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05 April 2007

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Kelly

I'm on a list with a lot of unschoolers, and they usually don't start any formal math until age 10. At that point, I'm not sure they do anything differently, but are more diligent about using math books on a regular basis.

Before age ten, they usually read a lot of math concept story books, such as the Anno math books, How Much Is A Million, etc? They do activities from the Family Math books. They do a lot of real life math in cooking, shopping, etc.

They also have math books laying around for when the child has interest. Usually Miquon or Singapore.

CJ

We homeschooled for four years with no math curriculum. My oldest son is at the top of his fourth-grade class in math this year. We started when he was a preschooler, playing math games. He would beg for them, actually -- stories with a math component, like tales of crazy shopping trips where he had to keep track of how many goofy or contraband items were in a shopping basket.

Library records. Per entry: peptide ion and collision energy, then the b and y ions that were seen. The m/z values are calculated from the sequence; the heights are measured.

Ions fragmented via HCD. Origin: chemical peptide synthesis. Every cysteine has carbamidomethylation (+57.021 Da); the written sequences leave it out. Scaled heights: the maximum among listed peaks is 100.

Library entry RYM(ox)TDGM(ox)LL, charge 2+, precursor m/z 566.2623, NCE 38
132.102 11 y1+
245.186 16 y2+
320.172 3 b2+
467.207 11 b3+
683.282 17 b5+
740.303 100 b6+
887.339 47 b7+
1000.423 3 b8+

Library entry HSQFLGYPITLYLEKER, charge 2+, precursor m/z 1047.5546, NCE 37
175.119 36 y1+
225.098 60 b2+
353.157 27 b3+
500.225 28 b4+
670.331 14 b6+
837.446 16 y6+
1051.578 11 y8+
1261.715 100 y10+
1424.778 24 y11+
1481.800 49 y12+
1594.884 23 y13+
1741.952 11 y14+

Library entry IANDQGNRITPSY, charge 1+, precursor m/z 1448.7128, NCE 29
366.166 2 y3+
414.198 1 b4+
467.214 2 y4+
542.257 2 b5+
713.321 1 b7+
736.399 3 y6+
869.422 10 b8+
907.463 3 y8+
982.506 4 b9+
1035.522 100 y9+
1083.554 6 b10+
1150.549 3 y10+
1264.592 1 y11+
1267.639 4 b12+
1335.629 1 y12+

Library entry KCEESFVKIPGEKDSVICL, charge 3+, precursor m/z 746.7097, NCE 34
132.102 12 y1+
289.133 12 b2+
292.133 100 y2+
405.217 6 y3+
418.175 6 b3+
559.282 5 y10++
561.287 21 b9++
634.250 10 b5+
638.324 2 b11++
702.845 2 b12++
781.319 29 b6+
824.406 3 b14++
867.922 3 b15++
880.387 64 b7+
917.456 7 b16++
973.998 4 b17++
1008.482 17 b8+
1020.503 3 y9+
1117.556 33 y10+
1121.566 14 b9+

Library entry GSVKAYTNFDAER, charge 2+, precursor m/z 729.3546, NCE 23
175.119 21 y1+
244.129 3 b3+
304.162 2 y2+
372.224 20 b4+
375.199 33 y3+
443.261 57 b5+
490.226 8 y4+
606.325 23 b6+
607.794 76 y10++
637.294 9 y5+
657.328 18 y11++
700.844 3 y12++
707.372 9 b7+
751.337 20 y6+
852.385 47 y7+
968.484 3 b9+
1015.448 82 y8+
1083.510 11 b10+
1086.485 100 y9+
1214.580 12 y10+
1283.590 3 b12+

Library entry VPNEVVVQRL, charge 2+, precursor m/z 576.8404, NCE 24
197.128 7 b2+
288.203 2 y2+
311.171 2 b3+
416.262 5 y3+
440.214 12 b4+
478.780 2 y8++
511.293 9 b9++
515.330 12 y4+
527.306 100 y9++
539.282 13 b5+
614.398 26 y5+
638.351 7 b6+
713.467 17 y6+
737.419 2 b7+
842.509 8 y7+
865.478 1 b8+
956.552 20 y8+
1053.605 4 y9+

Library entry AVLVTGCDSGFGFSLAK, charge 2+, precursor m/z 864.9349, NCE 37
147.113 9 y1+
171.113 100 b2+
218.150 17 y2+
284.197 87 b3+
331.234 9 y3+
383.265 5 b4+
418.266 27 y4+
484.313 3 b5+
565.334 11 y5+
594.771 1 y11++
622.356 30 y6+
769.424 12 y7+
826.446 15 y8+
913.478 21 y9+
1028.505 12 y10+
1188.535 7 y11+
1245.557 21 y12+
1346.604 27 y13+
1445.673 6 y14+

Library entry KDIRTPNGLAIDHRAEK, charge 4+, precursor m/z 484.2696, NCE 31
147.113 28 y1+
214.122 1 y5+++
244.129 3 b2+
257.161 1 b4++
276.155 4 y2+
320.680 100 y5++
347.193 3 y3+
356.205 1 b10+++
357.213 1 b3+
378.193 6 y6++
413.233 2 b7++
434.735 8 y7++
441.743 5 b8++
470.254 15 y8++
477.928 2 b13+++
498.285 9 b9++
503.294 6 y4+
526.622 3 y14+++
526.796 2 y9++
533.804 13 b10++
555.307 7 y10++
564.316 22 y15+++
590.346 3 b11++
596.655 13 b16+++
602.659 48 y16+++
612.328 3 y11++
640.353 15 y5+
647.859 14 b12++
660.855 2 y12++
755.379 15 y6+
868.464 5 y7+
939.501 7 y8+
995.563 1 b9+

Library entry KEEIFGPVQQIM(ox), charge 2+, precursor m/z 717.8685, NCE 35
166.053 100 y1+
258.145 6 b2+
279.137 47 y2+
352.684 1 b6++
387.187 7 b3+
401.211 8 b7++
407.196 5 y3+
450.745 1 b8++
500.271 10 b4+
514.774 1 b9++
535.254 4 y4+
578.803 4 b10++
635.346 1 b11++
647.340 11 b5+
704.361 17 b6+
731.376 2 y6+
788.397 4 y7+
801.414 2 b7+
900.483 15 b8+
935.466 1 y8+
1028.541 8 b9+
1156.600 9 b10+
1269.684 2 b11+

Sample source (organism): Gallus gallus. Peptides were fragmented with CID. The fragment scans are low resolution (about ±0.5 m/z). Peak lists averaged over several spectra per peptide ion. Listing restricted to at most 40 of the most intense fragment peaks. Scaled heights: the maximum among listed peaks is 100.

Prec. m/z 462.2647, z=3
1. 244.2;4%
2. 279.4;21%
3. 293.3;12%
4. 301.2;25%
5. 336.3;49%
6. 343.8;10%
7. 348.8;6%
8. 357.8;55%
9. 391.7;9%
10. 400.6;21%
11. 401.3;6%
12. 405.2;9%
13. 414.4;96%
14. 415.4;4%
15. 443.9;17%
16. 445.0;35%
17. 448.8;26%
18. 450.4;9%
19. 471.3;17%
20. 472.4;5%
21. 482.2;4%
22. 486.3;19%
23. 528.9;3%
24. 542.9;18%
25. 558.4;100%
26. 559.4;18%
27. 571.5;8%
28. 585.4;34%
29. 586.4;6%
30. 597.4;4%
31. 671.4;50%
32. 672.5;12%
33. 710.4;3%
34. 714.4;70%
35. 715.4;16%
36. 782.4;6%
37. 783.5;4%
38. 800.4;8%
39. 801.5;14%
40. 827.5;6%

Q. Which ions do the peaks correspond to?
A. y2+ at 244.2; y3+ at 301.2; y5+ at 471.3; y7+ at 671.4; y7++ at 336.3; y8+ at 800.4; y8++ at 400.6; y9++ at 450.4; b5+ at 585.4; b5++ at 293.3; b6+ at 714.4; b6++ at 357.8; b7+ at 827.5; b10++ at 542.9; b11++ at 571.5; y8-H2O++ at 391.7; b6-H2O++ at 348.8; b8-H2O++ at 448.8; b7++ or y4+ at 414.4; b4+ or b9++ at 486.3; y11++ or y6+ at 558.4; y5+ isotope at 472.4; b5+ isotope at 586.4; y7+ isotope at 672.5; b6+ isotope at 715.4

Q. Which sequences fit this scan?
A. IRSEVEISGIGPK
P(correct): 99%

My goal was always to hit the "frustration sweet spot" -- to give him questions that made him say, "I can't do tha-- oh, yes I can." I also encouraged him to play around with problem-solving approaches. In first grade I asked him to subtract 26 from 54. For the next couple of years he did similar problems working from left to right: 50-20=30, and 4-6=-2, and 30+(-2)=28. This gets less practical with more than two digits, but it worked well for a while and he still prefers that approach to borrowing.

He loves the book The Number Devil -- he's read it at least a dozen times.

mandamum

I know this is an ooold post, but wanted to chip in--there was an interesting article in Life Learning about a group of unschooled teens who needed to learn a bunch of math quickly for something (prereq for something they wanted to do) and found someone who knew and could spend time with them. He said he taught them through Calc in 6 weeks, because they were interested, invested, and had the abstract-thinking skills, etc, to build upon. Wish I could put my hand on it now, but I found it very interesting.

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I think I read something somewhere about this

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